Dennis Nardone also hosts second show on Saturday during which he plays a wider range of music, including songs from the ‘60s and ‘70s.

“From all over the country, I’ve gotten phone calls from grown men telling me, ‘You did it to me,’” he says in reference to his new book. “‘You put a tear in my eye.’”

It’s not the plot of his recent book that captures Nardone’s audience, it’s the feelings that his iterations—or more accurately reiterations—evoke.

“I got one guy who called me, and he says, ‘I gave the book to my mother who’s 89 years old,’” Nardone, now a resident of Harrison told the Review last week. “She still lives in the old West [New Rochelle] and she still hasn’t put the book down. She feels like it’s 1960.”

Sentimentality is an emotion that Nardone encounters not infrequently throughout his days. While his most recent artistic venture took the form of an 18 chapter-long book that was published this past May, since 1998 he has worked as a disc jockey for WVOX in New Rochelle and for more than a decade of that time, he has been playing—what else—oldies music from the 1950s and 1960s, doo-wop in particular.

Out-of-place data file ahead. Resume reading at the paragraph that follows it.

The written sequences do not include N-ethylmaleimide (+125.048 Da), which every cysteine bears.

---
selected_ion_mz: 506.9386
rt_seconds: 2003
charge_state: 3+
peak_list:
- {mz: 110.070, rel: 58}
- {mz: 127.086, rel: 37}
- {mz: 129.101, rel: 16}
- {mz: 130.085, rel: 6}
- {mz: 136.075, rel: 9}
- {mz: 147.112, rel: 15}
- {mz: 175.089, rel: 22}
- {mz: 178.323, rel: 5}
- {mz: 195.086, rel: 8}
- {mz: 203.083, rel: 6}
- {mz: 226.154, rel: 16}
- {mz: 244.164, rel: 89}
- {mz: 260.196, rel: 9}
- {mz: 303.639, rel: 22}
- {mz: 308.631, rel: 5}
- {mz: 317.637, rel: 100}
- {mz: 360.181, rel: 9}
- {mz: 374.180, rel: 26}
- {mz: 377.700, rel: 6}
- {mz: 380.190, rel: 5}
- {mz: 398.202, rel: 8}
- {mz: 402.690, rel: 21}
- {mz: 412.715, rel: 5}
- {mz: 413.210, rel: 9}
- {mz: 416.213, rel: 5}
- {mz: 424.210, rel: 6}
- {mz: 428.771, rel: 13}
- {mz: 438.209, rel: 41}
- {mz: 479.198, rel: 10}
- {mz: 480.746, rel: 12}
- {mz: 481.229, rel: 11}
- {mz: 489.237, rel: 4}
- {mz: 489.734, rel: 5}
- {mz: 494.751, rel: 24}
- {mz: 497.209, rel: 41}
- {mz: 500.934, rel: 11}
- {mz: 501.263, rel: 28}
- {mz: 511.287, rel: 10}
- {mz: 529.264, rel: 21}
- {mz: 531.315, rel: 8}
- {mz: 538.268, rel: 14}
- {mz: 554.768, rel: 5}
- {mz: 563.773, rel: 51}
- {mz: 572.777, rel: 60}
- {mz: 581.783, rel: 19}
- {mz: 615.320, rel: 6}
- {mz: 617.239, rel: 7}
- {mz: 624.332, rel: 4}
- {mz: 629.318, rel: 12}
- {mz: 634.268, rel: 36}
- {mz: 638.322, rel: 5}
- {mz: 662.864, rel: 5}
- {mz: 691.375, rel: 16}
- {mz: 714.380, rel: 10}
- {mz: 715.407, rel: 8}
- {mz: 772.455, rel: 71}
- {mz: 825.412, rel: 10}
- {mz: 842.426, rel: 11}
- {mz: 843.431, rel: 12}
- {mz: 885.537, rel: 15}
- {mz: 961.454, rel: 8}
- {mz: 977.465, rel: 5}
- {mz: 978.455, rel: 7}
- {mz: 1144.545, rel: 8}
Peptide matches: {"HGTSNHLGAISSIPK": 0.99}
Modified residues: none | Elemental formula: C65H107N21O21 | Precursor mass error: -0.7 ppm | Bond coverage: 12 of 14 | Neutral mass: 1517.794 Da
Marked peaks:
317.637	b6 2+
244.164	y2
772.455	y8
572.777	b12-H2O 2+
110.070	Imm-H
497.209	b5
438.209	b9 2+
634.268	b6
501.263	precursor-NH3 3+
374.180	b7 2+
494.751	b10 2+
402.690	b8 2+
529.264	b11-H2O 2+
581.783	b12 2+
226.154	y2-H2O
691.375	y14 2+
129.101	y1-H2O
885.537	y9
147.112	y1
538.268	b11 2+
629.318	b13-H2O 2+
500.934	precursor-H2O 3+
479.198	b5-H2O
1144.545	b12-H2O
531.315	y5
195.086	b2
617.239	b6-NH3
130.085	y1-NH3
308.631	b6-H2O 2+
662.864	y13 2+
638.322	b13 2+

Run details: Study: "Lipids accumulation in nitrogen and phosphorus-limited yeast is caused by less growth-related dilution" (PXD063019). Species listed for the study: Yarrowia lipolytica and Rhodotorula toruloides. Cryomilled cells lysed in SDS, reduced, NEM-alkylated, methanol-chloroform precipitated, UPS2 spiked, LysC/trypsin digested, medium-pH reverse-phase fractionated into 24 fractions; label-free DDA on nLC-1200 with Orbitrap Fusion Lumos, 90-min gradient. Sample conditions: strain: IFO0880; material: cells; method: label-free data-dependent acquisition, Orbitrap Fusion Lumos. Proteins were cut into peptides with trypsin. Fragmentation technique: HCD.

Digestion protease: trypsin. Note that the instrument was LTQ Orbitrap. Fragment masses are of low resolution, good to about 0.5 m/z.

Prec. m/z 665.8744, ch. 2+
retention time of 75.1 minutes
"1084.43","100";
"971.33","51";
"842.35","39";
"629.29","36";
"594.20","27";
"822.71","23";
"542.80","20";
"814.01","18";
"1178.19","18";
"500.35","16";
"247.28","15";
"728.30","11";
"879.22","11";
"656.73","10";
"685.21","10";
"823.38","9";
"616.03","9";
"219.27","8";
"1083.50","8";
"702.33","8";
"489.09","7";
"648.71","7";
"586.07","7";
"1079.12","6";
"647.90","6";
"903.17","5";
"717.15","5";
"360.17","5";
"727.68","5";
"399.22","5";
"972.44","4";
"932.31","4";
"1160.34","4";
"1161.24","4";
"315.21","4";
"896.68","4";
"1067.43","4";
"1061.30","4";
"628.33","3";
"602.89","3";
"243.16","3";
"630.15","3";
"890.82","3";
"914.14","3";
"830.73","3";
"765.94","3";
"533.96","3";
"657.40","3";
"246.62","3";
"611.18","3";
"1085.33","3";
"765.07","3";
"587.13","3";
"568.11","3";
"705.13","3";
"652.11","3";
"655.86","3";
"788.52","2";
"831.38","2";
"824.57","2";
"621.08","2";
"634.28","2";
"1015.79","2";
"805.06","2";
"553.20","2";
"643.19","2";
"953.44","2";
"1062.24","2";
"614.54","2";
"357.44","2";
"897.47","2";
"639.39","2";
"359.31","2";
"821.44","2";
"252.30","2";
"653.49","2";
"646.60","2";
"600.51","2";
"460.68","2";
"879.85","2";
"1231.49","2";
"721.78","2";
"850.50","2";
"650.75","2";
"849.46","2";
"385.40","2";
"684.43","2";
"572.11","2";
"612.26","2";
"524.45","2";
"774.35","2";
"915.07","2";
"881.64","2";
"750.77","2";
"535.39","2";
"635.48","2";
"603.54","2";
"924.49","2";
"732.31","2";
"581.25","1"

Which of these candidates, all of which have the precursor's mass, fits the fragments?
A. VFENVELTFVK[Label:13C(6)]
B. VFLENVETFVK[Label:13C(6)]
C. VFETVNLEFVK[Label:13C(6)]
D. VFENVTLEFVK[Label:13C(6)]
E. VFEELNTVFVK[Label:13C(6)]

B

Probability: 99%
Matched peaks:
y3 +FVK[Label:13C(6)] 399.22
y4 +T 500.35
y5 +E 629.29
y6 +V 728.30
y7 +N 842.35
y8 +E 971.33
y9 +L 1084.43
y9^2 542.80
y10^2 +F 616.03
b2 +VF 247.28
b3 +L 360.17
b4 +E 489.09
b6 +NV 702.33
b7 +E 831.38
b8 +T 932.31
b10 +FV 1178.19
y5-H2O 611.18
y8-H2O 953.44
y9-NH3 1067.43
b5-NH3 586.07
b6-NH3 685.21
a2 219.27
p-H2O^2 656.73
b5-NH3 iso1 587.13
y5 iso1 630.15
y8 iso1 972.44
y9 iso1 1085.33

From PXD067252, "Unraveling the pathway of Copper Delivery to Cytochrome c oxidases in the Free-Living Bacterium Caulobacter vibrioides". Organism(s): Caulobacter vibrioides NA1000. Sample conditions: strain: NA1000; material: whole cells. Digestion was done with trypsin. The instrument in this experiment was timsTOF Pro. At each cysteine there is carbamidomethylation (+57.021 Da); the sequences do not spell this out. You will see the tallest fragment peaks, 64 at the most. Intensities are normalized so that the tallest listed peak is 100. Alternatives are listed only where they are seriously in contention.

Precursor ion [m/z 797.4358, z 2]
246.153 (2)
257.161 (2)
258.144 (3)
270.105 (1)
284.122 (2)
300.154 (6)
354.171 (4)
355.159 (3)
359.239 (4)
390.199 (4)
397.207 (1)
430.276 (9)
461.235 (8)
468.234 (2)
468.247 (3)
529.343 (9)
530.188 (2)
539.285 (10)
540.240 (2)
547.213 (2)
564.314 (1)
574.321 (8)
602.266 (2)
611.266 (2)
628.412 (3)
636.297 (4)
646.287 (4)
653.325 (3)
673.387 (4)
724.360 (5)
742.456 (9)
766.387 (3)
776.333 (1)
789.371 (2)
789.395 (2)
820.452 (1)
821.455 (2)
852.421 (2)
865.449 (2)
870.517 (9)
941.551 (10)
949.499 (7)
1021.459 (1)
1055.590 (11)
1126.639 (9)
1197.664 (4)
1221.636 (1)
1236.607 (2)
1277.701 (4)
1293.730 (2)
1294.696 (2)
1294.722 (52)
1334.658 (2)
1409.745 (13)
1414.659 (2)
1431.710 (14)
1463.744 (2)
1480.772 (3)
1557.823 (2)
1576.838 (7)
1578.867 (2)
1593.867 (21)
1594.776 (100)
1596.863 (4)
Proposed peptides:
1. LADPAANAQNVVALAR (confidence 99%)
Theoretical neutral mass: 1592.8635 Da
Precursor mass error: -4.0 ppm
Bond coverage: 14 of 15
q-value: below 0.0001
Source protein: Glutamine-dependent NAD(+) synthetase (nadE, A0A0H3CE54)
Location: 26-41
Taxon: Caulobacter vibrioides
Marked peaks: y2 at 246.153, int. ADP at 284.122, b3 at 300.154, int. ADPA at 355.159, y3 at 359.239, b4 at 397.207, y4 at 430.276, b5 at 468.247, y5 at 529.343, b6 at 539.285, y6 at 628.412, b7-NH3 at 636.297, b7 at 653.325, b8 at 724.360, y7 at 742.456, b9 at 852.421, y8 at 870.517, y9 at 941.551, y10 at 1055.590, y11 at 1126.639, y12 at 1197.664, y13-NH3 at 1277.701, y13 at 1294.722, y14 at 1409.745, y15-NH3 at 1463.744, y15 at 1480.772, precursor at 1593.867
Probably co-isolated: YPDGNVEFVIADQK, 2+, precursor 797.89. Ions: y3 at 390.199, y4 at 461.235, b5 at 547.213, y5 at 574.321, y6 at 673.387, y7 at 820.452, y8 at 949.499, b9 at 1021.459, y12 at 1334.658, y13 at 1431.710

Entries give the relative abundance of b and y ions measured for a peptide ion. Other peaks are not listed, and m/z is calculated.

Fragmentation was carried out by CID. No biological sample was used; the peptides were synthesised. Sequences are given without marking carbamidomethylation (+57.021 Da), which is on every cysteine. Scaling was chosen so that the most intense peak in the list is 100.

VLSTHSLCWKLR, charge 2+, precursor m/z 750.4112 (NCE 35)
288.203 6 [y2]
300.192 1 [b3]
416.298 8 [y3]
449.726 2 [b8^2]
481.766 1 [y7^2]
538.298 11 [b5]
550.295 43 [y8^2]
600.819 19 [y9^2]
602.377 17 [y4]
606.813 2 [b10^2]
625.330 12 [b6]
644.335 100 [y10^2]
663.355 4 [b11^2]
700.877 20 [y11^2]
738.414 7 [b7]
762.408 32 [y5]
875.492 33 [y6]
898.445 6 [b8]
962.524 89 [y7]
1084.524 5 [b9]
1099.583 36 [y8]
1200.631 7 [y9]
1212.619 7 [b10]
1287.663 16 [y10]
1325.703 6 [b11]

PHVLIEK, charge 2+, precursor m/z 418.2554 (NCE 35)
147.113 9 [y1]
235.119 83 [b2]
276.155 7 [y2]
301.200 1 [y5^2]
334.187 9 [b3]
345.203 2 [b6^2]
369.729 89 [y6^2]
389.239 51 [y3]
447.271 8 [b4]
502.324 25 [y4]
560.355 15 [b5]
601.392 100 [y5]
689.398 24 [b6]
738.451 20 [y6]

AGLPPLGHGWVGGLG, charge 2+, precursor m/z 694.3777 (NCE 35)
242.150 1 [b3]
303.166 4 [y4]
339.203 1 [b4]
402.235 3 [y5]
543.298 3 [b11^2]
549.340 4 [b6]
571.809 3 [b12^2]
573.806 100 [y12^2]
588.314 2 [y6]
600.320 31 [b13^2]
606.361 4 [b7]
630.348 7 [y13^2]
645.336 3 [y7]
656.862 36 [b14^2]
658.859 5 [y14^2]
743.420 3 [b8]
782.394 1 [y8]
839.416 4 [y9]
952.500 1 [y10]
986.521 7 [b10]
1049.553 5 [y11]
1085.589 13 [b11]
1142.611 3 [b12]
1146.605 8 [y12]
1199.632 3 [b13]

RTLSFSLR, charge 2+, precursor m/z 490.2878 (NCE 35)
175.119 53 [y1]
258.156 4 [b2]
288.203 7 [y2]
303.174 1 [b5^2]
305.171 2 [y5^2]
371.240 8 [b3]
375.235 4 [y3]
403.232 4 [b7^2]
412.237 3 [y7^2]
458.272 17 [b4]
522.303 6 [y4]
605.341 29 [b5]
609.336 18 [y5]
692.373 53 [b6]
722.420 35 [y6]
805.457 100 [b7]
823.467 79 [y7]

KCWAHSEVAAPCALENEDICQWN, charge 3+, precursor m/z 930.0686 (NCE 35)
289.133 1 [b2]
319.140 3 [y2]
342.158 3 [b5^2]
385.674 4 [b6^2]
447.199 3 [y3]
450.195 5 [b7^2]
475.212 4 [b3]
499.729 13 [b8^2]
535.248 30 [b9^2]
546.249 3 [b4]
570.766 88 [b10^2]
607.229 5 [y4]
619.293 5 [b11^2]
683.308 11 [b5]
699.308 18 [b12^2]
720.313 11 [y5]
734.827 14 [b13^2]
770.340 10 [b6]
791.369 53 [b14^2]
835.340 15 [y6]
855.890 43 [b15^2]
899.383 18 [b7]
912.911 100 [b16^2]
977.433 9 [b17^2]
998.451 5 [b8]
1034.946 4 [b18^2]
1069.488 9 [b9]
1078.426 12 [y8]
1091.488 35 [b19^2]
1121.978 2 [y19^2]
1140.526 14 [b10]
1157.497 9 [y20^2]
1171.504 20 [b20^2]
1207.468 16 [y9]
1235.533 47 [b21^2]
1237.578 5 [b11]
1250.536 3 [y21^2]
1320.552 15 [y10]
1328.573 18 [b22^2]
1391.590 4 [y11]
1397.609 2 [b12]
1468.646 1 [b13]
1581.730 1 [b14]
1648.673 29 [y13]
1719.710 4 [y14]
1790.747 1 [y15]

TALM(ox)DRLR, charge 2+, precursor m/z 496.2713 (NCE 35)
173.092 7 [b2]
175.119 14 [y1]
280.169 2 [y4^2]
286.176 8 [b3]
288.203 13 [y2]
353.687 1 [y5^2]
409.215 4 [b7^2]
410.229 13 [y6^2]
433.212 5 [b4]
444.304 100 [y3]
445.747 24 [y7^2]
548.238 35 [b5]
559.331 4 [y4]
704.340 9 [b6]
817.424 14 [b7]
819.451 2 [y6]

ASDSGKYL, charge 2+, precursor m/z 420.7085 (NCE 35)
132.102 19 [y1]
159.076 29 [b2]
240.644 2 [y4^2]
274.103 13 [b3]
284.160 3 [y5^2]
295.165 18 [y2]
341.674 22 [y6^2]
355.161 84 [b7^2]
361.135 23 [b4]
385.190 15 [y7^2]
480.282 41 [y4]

“Collectively, [doo wop] was vocal harmonization, and I relate that to community—people together,” Nardone says. “You got together, you stood on the corner and you sang music. It didn’t matter who you were, what kind of work you did, you just got together; if you could carry a tune, you sang.”

Every Sunday from 11 a.m. to 2 p.m. he brings listeners—who tune in from all around the country, according to Nardone—a slice of their past, from artists like Dion, to The Regents, and everything in between.

Nardone says that sometimes 40 out of the 50 songs he plays in one, three-hour set will come from requests by people tuning in—a level of connection which has him always coming back for more.

“I like that one-on-one connection,” Nardone says in reference to his attraction to the airwaves. “The only thing between us is air… especially with community radio.”

Nardone commands the mic at WVOX where he hosts an oldies radio show every Sunday. Photos courtesy clubdennis911.net

Nardone commands the mic at WVOX where he hosts an oldies radio show every Sunday. Photos courtesy clubdennis911.net

Don’t be mistaken, though.

Nardone isn’t the only one interested in stirring the pot of days long past. His audience, particularly those who call in, play an equitable role in reflecting on memories of their own.

“There are regulars and they want the same song,” Nardone says, “Why? Because there’s some sort of memory attached to it—it was their wedding song, or one when they met their boyfriend or it was a summer beach song that they remember from 60 years ago—it’s amazing. How it puts them right there. And it happens to me as well.”

CONTACT: james@hometwn.com

 
laura

Coulmn: A year of accomplishments comes to an end